And another point is that you can better remember a solution, by writing it down. Many of the reasons that you cover, is also the reason that i am strongly considering to start writing a blog. Even though that the first couple of years it probably will be crap, because of my knowledge, writing skills and experience.

    • http://simpleprogrammer.com jsonmez

      Good point. The very act of putting something down on paper or digital paper seems to cause us to recall it more clearly in the future.

    • http://gravatar.com/johnbloom johnbloom

      matiaskorn,
      I think that you will get better faster than a few years. Blog about the simple things. There is a huge range of people just getting started programming and they need simple posts to get them going.

      I just started a blog about writing a Windows 8 app in C++. I dont know C++ and I haven’t written a Windows 8 app before. Blogging is forcing me to move methodically through the process of making the app and I hope that it will be a help to those who come after me. Since I dont know the langues or the platform my blog my touch topics that someone with experience wouldn’t think to blog about.

      • http://matiaskorndev.wordpress.com/ matiaskorn

        Thanks for that one, that gave me some ideas :)

  • http://andrewartajos.wordpress.com andrewartajos

    I do like your blog and the general theme of simpleprogrammer.

    • http://simpleprogrammer.com jsonmez

      Thank you.

  • http://gravatar.com/mjwhelan Michael Whelan

    Thanks for this post John. It really sums up a lot of reasons why I’m wanting to start a blog and adds a few more. In particular, I agree that a blog is far better than a resume and find the two page CV very limiting.

    On a separate note, I just watched your Inversion of Control video for Pluralsight and have just started the Selenium one and am finding them both very useful.

    • http://simpleprogrammer.com jsonmez

      Thanks. Glad the post was helpful to you and the courses. :)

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  • johnbloom

    Great post. I think about these things a lot. I began to realize the importance of writing things down when I began to reference my own StackOverflow questions.

  • http://genehughson.wordpress.com Gene Hughson

    When I first started out, I was fortunate to be a member of a very active mailing list that allowed me to get ideas out of my head and into a forum where I’d get useful feedback (including the critical bits). Although lists have waned in popularity, the concept has migrated on to other fora and remains important. The more active the learning (and I can’t think of much more active than putting an idea out and then defending it), the more you either confirm your understanding or realize your error. Great post.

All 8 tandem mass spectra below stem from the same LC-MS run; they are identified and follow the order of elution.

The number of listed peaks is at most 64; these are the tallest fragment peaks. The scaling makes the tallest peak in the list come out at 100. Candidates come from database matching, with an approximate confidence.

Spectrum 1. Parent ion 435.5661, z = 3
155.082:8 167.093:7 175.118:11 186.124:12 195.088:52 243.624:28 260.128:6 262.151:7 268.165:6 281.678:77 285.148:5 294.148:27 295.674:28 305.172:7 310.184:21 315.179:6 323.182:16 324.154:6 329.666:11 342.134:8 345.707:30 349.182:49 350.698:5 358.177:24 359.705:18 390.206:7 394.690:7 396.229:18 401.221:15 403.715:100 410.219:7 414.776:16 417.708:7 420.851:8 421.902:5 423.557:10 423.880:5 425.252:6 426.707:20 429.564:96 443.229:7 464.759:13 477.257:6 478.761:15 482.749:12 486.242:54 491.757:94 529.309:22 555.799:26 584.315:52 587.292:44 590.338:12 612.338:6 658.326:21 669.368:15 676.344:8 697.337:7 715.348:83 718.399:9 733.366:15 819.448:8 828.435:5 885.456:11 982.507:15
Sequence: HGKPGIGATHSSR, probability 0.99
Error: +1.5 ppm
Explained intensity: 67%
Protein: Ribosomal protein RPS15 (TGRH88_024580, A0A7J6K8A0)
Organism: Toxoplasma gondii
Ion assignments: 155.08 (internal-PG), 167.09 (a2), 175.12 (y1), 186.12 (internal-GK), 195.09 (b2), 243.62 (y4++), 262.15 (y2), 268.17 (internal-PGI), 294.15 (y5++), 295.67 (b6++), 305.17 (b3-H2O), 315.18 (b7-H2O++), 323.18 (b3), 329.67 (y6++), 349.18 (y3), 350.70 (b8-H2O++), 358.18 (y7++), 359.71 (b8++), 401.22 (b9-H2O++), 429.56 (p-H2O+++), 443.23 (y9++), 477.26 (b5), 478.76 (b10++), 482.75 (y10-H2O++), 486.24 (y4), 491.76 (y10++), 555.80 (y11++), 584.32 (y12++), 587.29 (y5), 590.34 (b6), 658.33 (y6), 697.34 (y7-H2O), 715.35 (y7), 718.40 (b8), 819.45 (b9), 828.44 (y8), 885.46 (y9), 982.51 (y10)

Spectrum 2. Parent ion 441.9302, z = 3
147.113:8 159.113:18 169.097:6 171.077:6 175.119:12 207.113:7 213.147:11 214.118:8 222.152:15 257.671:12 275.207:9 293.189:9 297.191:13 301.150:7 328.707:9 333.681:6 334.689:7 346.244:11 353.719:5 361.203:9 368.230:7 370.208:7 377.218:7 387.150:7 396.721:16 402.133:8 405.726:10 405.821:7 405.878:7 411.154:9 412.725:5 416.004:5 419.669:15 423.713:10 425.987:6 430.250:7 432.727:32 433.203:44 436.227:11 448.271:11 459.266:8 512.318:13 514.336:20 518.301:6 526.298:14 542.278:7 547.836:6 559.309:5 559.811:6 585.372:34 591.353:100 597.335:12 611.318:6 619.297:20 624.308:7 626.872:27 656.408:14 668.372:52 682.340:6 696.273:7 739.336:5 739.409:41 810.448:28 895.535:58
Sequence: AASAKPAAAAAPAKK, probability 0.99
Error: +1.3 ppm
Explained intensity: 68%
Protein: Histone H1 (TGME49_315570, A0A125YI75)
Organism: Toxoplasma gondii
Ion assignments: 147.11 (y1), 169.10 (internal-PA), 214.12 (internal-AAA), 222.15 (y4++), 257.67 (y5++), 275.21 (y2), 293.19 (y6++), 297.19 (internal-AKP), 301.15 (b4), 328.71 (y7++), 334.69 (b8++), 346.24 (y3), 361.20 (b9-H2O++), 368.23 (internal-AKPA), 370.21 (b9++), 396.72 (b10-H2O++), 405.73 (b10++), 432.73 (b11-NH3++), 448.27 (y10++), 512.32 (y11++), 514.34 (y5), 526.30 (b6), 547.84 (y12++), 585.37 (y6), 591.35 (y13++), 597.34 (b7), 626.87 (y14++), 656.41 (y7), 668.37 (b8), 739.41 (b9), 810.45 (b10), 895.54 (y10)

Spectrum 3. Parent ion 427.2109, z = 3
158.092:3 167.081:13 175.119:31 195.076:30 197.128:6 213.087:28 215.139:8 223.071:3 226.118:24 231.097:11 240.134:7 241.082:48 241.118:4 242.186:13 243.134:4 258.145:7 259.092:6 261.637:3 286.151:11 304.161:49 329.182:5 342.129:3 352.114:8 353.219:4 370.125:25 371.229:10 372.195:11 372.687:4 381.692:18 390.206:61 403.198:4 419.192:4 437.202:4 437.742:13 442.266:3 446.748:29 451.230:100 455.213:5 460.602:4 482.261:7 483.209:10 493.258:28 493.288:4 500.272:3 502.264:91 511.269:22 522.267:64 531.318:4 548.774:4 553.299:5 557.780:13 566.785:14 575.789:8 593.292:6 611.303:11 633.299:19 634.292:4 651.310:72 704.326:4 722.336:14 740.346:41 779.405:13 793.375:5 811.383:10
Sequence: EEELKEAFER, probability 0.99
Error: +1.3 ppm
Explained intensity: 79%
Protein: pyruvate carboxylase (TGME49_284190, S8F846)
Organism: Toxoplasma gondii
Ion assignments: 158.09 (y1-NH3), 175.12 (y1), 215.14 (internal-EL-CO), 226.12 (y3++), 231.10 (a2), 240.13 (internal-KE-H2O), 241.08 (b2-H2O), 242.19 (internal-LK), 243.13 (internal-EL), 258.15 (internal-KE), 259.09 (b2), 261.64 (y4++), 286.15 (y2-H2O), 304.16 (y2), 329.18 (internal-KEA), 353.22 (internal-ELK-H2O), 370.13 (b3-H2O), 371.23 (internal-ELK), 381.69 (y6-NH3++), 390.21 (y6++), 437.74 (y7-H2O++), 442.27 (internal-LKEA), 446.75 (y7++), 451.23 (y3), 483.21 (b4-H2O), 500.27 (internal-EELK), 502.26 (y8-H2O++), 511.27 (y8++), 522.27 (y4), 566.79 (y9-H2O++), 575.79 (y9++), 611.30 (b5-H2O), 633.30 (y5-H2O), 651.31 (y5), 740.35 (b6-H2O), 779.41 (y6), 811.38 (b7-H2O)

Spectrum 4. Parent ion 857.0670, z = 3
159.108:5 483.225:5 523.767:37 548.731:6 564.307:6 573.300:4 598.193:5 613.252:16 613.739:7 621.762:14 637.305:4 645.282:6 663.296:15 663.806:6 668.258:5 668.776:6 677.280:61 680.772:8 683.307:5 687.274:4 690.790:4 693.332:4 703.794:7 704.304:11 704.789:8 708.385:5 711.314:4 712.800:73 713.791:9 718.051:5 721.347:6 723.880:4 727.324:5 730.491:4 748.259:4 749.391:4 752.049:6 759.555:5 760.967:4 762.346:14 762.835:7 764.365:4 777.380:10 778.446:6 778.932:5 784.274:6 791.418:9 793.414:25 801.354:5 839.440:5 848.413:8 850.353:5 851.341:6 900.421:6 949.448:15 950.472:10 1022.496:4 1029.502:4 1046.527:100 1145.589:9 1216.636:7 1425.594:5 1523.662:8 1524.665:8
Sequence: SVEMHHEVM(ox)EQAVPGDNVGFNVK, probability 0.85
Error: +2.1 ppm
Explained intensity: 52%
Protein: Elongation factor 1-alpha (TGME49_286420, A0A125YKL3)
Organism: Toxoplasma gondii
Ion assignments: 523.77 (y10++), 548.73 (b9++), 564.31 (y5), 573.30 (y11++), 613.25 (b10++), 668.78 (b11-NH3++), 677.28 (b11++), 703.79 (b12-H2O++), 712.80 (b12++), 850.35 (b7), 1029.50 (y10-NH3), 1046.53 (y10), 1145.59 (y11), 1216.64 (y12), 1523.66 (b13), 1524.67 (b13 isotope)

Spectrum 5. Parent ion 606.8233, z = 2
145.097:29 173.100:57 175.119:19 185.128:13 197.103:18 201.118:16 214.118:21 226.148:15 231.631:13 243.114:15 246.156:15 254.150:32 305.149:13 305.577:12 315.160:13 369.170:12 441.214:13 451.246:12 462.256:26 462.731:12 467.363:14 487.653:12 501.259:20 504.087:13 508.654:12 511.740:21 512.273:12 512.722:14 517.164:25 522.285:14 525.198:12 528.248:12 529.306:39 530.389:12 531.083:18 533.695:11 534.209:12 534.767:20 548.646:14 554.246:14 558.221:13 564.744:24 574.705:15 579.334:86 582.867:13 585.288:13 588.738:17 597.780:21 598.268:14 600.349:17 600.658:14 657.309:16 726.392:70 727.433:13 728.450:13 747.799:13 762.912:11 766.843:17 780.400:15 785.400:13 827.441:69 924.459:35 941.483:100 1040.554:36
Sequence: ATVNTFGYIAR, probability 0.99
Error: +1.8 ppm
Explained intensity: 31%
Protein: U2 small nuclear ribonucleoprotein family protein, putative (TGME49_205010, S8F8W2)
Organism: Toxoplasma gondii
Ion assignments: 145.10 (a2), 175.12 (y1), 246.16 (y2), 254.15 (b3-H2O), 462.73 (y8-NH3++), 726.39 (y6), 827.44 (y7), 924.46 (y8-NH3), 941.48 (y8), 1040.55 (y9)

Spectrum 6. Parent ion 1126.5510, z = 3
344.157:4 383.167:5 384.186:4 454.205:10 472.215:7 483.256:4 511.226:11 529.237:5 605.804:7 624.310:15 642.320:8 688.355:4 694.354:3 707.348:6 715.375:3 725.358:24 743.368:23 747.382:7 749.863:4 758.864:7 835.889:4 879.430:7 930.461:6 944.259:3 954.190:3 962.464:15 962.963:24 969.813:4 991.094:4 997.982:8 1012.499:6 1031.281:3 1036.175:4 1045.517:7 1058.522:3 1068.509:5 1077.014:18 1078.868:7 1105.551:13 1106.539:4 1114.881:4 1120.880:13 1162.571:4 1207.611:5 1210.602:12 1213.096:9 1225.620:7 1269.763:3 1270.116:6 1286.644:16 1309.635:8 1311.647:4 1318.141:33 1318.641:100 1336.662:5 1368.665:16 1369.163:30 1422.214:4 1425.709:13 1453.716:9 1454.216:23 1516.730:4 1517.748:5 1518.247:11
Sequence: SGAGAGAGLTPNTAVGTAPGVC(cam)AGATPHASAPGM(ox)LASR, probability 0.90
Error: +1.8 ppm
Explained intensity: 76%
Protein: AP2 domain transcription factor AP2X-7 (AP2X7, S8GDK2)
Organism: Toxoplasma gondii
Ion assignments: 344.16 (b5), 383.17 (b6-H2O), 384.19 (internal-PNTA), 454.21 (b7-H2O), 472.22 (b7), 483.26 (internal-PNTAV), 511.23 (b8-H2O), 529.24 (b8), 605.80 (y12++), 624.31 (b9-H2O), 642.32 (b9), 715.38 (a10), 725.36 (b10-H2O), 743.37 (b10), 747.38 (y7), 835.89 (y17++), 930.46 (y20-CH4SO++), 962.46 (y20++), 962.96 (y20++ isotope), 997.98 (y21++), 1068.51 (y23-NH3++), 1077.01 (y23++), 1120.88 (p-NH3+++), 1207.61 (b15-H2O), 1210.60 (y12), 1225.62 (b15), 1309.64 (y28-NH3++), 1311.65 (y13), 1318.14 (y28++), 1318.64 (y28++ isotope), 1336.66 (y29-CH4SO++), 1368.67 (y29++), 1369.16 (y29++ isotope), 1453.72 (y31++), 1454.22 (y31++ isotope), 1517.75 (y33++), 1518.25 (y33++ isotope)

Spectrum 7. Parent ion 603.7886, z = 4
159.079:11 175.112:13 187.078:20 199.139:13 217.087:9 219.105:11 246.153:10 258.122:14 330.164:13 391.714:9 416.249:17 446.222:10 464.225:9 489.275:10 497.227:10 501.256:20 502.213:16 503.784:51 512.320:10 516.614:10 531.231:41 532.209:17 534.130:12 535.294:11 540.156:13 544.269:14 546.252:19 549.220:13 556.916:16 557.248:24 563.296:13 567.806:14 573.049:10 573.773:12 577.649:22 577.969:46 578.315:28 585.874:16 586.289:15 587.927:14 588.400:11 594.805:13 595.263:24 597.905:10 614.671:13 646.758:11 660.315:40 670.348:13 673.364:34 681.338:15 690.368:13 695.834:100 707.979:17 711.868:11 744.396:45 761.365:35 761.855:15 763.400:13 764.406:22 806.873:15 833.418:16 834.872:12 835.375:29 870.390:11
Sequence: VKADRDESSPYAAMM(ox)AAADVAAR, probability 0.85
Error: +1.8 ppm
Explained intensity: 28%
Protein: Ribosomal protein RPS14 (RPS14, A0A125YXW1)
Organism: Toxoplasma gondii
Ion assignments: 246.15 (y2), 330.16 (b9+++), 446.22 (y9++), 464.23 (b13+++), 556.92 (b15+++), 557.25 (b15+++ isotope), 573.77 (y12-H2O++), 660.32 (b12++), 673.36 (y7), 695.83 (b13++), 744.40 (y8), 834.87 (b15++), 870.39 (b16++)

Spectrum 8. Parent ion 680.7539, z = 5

• http://gravatar.com/cirellolaranjo cirellolaranjo

    That’s why I still following this blog: You have no answers. I am tired of people full of answers. Wisdom is doubt.

  • http://twitter.com/WorldsOfWeird Worlds Of Weird (@WorldsOfWeird)

    I have been wanting to start a development blog for so long, thanks for the thorough list of benefits; a great motivation!!!

  • http://www.itworksonmymachine.co.uk Akash Chopra

    I agree with your “strong convictions” quote, but it is not new: http://bobsutton.typepad.com/my_weblog/2006/07/strong_opinions.html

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  • http://twitter.com/kutupla Gustavo Soto (@kutupla)

    i really like your point of view about having strong convictions. i use one of my own and it says: My opinions may have changed, but not the fact that i am right.
    When you look back to your older posts and say “why in earth did i think like that” remember that there were certain circumstances in the past that led you to think in that way, and under those circumstances, you were trully right. You may not think like that now because you have another point of view to see those facts and i believe it is a good exercise that everyone should practice in order to mature.